India, these inscriptions demonstrate that not only the Kshatriyas but also
the Brahmanas or priestly and intellectual class worshiped Krishna as the
"Lord of all," and, thus, Vaishnavism was entrenched in the entire Indian
The same point is made in the famous Nanaghat Cave Inscription in the state
of Maharashtra, where Vasudeva and Sankarshana (or Krishna and Balarama)
are included in an invocation of a Brahmana. On epigraphical grounds, this
inscription is dated conclusively as coming from the second half of the
first century BCE. Additionally, Raychaudhuri reports:
The Nanaghat Inscription shows further that the Bhagavata [Vaishnava]
religion was no longer confined to Northern India, but had spread to the
south and had captured the hearts of the sturdy people of Maharashtra. From
Maharashtra it was destined to spread to the Tamil country and then flow
back with renewed vigor to the remotest corners of the Hindu Vedic world.
There is also much numismatic evidence that corroborates the antiquity of
Krishna. For instance, excavations at Al-Khanum, along the border of
Afghanistan and the Soviet Union, conducted by P. Bernard and a French
archeological expedition, unearthed six rectangular bronze coins issued by
the Indo-Greek ruler Agathocles (180?-?165 BCE). The coins had script
written in both Greek and Brahmi and, most interestingly, show an image of
Vishnu, or Vasudeva, carrying a Chakra and a pear-shaped vase, or
conchshell, which are two of the four main sacred symbols of God in
DATE OF LORD RAMA
Another point we could discuss is the approximate date of Lord Rama. Lord
Rama appeared in the Solar Dynasty, but even the time frame of His
appearance may shed more light on the antiquity of Vedic culture.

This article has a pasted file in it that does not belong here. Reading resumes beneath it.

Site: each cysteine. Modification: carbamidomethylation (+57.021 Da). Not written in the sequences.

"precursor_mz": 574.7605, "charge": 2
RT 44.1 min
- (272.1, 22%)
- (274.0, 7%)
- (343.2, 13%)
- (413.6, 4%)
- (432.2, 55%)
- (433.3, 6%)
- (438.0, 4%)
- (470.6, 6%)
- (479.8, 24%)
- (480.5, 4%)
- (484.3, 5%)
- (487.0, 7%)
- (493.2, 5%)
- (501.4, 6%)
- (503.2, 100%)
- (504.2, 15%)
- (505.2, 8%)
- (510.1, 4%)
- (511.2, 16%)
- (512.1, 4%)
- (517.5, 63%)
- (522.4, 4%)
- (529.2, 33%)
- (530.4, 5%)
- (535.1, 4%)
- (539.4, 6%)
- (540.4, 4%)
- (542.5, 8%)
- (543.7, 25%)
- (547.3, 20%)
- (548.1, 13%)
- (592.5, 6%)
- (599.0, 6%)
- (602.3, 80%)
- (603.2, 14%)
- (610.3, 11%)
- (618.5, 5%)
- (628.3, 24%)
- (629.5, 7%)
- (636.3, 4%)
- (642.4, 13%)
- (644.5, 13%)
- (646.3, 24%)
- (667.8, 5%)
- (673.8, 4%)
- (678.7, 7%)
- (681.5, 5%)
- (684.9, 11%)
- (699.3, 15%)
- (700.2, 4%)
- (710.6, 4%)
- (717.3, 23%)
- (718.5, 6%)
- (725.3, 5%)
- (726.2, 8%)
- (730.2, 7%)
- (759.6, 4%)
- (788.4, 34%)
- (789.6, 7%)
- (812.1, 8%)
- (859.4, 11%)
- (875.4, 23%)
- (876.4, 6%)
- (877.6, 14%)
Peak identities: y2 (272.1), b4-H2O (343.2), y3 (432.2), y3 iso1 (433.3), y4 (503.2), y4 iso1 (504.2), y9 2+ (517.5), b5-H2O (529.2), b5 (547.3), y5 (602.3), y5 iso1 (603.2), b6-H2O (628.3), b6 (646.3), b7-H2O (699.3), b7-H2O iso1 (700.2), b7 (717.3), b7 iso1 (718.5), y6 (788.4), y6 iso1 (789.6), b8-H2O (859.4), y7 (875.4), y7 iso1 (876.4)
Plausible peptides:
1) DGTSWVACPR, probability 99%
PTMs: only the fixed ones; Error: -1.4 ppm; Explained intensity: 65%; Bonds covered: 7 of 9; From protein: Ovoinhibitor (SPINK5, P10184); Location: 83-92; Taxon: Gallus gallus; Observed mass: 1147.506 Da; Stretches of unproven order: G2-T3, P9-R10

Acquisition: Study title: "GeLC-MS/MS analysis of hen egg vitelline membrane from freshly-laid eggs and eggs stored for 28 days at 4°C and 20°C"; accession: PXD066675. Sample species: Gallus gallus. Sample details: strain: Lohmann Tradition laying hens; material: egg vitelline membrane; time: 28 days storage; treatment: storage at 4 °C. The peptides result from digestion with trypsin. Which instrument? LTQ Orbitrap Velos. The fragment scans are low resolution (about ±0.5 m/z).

Naturally, scholars have different views on when He may have existed. Some
say He was here a few thousand years before Lord Krishna. In fact, in an
April 2011 edition of the *Times of India*, Saurabh Kwatra writes that
using the zodiac and the recorded *tithis*, days marked according to the
phases of the moon, he calculated that the birth of Lord Rama, as related
in the Valmiki *Ramayana*, was December 4th, 7323 BCE. While using other
forms of planetary computer software, others have come up with other dates.
Though these may be some of the more recent calculations, still the
tradition places the era of Lord Rama much earlier than that. For example,
the *Vayu Purana *(70.48) says:
tretayuge chaturvinshe ravanastapasah kshayat
ramam dasharathim prapya saganah kshayamlyavan
This relates that the misbehaving Ravana was killed with his kiths and kins
in a war with Rama in the 24th Treta-yuga. We are presently in the
*(cycle of 1000 *yugas*) of the Vaivasvat *manvantara*. Furthermore, this
is corroborated by Rupa Goswami in his* Laghu Bhagavatamrita *that Rama
appeared in the Treta-yuga of the 24th yuga cycle. There are 71 cycles of
the four *yugas *in a *manvantara *period, which would mean the appearance
of Lord Rama would be about 18 million years ago.
Another interesting point is that in the Sunderkand section of the
*(5.4.27)* *elephants with four tusks are mentioned as standing at the
gates of Ravana's palace. Also in 5.27.12 an ogress named Trijata sees in
her dream Lord Rama mounted on a great elephant with four tusks. The fact
that they knew of elephants with four tusks is very intriguing since,
scientifically speaking, a quick reference to the elephant with four tusks
is called a Mastondontoidea, which is calculated to have evolved around 38
million years ago, and is suspected of becoming extinct around 15 million
years ago. This would help verify the ancient date of Lord Rama to be
around 18 million years ago. Interesting... isn't it?
The more we look in the right places for the right evidence, the more we
see that the Vedic tradition indeed holds the universal spiritual truths.
1. B. N. Narahari Achar, Origin of Indian Civilization, Edited by Bal Ram Singh, Center for Indic Studies, Dartmought, USA, 2010, p. 203.
2. Nicholas Kazanas, Origin of Indian Civilization, Edited by Bal Ram Singh, Center for Indic Studies, Dartmought, USA, 2010, p. 53.
3. B. N. Narahari Achar, Origin of Indian Civilization, Edited by Bal Ram Singh, Center for Indic Studies, Dartmought, USA, 2010, p. 225.
4. Ibid., p. 231.
5. Ibid., p. 244.
6. Nicholas Kazanas, Origin of Indian Civilization, Edited by Bal Ram Singh, Center for Indic Studies, Dartmouth, USA, 2010, p. 53.
7. V. S. Agrawal, India in the Days of Panini, 1953.
8. B. N. Narahari Achar, Origin of Indian Civilization, Edited by Bal Ram Singh, Center for Indic Studies, Dartmought, USA, 2010, p. 246-7.
[This article is on www.stephen-knapp.com ]
On Krishna's Tamilnadu connection:-
http://www.tamilhindu.com/2009/12/who-is-nappinnai/ (On Nappinnai in Tamil)